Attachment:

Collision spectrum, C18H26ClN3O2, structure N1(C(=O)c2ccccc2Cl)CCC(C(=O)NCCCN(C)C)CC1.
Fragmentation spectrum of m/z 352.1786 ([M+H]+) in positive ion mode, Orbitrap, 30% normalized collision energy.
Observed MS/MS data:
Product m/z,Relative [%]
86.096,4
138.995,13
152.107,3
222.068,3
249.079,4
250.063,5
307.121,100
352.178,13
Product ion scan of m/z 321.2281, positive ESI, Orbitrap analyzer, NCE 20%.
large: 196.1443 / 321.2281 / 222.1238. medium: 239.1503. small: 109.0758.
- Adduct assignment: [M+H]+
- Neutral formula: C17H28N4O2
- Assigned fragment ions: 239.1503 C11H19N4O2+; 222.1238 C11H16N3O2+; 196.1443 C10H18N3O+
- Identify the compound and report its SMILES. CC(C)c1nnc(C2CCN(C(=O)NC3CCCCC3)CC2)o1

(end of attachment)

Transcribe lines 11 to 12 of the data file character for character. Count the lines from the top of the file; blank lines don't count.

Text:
307.121,100
352.178,13